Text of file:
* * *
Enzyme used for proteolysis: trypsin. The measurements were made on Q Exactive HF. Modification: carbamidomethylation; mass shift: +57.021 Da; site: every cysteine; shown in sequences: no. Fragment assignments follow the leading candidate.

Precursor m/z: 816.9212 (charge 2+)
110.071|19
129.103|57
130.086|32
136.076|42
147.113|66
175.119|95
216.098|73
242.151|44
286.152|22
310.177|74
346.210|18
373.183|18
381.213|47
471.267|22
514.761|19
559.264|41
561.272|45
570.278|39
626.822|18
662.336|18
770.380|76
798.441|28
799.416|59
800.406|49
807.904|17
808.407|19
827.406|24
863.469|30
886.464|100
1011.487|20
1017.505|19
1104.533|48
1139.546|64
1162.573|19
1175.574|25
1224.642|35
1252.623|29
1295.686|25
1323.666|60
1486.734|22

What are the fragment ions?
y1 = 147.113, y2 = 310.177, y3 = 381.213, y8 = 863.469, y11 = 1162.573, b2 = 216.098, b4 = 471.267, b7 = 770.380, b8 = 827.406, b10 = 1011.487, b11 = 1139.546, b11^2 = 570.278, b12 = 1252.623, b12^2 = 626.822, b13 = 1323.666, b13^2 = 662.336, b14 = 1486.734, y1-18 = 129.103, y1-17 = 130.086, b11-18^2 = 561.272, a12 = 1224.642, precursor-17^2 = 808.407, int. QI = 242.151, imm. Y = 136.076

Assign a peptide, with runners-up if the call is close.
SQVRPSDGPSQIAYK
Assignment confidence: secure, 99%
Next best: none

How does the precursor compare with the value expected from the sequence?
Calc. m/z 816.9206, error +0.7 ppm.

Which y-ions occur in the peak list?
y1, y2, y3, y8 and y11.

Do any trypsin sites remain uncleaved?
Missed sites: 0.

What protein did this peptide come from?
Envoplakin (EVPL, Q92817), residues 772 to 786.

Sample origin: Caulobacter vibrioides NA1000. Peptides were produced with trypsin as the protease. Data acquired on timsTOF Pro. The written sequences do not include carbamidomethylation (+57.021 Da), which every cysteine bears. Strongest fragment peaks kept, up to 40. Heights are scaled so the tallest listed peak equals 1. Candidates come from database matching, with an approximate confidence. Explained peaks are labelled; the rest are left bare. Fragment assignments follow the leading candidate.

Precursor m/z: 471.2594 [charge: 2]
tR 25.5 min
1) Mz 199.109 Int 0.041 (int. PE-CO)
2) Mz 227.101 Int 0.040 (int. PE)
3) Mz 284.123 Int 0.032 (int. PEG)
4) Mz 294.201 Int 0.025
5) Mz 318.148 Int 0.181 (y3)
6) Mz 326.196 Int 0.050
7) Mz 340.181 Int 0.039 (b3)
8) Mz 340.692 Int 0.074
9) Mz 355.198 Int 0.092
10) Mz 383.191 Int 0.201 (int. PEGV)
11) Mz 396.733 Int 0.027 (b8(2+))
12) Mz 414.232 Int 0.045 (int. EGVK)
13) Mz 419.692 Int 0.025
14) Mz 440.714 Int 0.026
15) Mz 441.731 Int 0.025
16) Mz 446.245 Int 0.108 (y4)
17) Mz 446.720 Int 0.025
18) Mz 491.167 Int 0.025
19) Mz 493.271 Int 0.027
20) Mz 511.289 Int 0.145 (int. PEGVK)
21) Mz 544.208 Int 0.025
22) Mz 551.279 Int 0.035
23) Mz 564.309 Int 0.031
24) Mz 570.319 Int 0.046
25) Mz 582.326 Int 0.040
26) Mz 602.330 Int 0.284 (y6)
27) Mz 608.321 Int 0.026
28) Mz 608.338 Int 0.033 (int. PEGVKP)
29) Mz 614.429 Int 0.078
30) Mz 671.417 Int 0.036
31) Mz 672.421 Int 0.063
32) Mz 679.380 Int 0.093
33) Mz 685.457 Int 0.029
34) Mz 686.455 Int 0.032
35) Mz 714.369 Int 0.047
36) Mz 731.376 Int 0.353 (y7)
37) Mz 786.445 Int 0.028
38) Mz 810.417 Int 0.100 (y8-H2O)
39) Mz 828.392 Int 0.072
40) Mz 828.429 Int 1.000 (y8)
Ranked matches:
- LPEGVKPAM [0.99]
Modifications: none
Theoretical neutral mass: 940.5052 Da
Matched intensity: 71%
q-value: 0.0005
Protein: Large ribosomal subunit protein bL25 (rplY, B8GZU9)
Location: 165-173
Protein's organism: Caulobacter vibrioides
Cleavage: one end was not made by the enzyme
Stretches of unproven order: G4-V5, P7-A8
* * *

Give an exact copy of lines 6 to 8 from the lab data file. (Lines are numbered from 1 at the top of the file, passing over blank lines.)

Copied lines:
136.076|42
147.113|66
175.119|95